Chapter 6 is not new; I just hadn't noticed some of the stuff in it before. It is Solomon's prayer to the Lord after the Ark was brought into the temple. (That was my favorite part of David's reign too, his prayer after the Ark was brought into the temple. I wonder if the presence of Yahweh is something to get excited about.) In this prayer, Solomon prays for all these situations that might come about, and he prays that when they do happen, the Lord will hear the prayers of His people and forgive them. Make sure you catch the reason though. Verse 32 captures it, "for the sake of your great name." That's the reason God will forgive His people. Like He reminded them in Deuteronomy 9, it's not because of their righteousness, but for the sake of His name. "In order that all the peoples of the earth may know your name and fear you (2 Chr. 6:33)."

Chapter 14 is kind of weird and I didn't really know how to take it, so I'm just going to tell you what happens. Asa is at battle and cries out to the Lord. In this cry, he praises God and asks that He helps them in the battle. So God defeats their enemies for them. While that will never lose its awesomeness, it is pretty clear cut and basic for these last few books. Verse 14 is what is weird. "And they (this is the army of Judah) attacked all the cities around Gerar, for the fear of the Lord was upon them. They plundered all the cities, for there was much plunder in them." Doesn't that seem weird? Because they feared the Lord, they attacked all these cities and plundered them. I don't know what it means. I just thought it was interesting. This next part is interesting as well. When the army returns to Jerusalem, Asa and all of Judah enter into a covenant with the Lord, that they will seek Him with all their heart and kill anyone among them who doesn't. So their reaction is "all Judah rejoiced over the oath, for they had sought Him with their whole desire." That is cool.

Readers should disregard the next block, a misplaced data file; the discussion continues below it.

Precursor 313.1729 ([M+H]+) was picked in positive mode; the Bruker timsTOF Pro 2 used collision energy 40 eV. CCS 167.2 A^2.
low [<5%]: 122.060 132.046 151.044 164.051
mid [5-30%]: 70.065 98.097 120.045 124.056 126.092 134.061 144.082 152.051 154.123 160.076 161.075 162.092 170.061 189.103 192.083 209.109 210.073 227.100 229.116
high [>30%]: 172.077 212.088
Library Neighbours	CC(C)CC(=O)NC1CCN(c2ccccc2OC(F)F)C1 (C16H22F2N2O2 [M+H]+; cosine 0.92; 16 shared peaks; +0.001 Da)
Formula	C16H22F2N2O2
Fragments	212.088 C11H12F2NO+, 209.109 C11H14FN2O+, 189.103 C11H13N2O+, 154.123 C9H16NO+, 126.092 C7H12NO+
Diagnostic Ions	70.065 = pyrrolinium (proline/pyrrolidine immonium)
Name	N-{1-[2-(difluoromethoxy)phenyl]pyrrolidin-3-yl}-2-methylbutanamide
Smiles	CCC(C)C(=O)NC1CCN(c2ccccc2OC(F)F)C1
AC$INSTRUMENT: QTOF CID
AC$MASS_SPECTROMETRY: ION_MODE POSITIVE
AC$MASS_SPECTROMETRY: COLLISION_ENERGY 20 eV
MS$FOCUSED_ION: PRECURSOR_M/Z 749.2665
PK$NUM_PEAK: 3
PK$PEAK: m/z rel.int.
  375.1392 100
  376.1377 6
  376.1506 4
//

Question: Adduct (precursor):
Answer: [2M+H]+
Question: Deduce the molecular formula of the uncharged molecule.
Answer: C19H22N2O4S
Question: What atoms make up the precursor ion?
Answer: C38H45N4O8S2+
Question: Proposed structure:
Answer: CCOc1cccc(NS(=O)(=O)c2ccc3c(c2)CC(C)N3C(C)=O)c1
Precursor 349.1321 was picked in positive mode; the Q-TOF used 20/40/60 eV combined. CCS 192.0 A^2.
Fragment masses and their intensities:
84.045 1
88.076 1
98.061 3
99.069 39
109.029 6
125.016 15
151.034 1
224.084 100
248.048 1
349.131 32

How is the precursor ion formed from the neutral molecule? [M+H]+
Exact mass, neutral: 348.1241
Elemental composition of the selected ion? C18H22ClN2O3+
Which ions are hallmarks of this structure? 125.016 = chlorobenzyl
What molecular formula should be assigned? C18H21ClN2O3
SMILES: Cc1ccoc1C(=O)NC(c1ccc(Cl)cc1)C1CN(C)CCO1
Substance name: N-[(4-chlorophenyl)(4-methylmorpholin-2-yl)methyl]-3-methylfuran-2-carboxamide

Chapter 20 is a story during the reign of Jehoshaphat in Judah. I don't know how this could be left out of Kings, but I'll just sum it up so you get the gist of it. All the armies of the Moabites, Ammonites, and Meunites come up against Judah. So Jehoshaphat cries out this awesome, God-glorifying prayer to the Lord and asks Him to fight for them. So Judah stands on this hill singing praises to the Lord, and they watch as God makes all their enemies turn on each other and kill each other until none are left alive. Wow!

Everything else was pretty much the same. I still love reading about Hezekiah and Josiah. Now onto the smaller books.

All for His glory,

Monday, February 15, 2010

1 Chronicles

I called my boss last night and I've got no work for the next two days. It kind of stinks because I need some money still for Chile, but it is nice because I can catch up on the reading that I should have done over the weekend. I've been thinking a lot about Chile lately, and I'd just like to ask that anyone reading this would be in prayer that I won't be distracted with a new, busier setting; that I would still give my time to the Lord and constantly surround myself with His Word. It's going to get more difficult starting in about two weeks so I'd appreciate if you could pray for that. Thanks.

Well I finished 1 Chronicles yesterday. What is weird about this book is that this book is refereed to as the Chronicles of King David. Well, I thought I already read the Chronicles of King David in 2 Samuel. The next book seems like it a joining of what is refereed to in 1 & 2 Kings as the Chronicles of the Kings of Israel and the Chronicles of the Kings of Judah. I thought I already read about them in 1 & 2 Kings. My point is that 1 & 2 Chronicles are repeats of the last three books I read. At first that kind of ticked me off because it's like reading the same book twice; it's tough for it to hold you attention the second time because it's not new stuff. But, after thinking about it and getting into it a little bit this is exciting. Any differences that I see in the stories will jump out at me. And quite a few of them did in 1 Chronicles. That's a long disclaimer, but I just wanted to say what was going through my head.

Since you already know the story of David, I'll spare you the second go-round and just note the differences. The first nine chapters of this book are all genealogies. We see the family line from Adam all the way to David's descendants, the Kings of Judah. Also the descendants of all of the tribes of Israel and Saul are mapped out in those first nine chapters.

There weren't many changes in the story until I got to chapter sixteen. David sings a song of thanks to the Lord that was not in 1 Samuel. It is one of the most God-glorifying things I have ever read in my life. It seems like every other line talks about remembering His great works or telling the nations of His great works. Verse 29 starts out, "Ascribe to the Lord the glory due His name." That pretty much sums this up. There is also a whole lot of rejoicing and being glad. All of this happens because God is brought into their presence. David finally brings the Ark to Jerusalem.